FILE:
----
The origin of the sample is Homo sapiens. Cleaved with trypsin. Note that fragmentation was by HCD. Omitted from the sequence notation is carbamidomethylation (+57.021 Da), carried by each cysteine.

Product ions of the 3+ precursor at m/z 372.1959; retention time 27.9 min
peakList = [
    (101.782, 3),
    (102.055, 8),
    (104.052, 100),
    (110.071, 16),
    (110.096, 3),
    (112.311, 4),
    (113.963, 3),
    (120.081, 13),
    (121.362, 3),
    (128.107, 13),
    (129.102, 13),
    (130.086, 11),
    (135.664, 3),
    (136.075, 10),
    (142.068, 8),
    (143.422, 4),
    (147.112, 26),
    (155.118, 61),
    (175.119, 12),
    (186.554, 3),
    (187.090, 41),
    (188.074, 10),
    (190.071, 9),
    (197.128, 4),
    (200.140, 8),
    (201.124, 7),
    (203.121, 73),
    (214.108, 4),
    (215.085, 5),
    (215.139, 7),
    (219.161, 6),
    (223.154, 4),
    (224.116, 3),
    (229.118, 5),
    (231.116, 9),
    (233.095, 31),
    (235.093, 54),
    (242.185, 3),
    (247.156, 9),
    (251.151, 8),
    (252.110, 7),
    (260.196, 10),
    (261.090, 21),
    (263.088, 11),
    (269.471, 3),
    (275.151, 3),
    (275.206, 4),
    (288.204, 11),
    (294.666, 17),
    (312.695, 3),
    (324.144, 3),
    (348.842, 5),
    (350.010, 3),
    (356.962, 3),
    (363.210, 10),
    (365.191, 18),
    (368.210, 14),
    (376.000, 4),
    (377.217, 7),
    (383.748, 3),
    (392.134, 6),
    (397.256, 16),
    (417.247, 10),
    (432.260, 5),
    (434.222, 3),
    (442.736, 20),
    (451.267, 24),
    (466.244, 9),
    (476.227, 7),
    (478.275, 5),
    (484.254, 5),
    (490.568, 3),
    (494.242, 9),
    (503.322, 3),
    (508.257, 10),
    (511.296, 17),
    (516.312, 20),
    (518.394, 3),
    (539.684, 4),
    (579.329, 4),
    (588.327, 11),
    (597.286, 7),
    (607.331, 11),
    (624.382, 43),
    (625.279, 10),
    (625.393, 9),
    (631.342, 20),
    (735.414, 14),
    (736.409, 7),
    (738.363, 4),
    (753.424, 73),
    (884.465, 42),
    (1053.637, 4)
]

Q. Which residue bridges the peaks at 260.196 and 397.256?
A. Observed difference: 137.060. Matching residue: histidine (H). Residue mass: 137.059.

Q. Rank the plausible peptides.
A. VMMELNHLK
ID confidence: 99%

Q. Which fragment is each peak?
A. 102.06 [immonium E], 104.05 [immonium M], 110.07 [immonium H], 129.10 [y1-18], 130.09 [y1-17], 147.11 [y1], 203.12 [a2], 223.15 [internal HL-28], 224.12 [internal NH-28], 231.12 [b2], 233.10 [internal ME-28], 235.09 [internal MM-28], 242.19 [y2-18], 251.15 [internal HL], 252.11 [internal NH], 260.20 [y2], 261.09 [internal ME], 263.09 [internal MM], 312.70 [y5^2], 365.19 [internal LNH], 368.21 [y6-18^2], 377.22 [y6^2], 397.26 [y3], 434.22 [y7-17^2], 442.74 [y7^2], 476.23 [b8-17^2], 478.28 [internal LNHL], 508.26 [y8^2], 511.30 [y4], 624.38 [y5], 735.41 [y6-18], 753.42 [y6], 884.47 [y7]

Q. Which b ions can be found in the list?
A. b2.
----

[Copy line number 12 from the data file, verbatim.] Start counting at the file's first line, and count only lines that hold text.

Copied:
    (121.362, 3),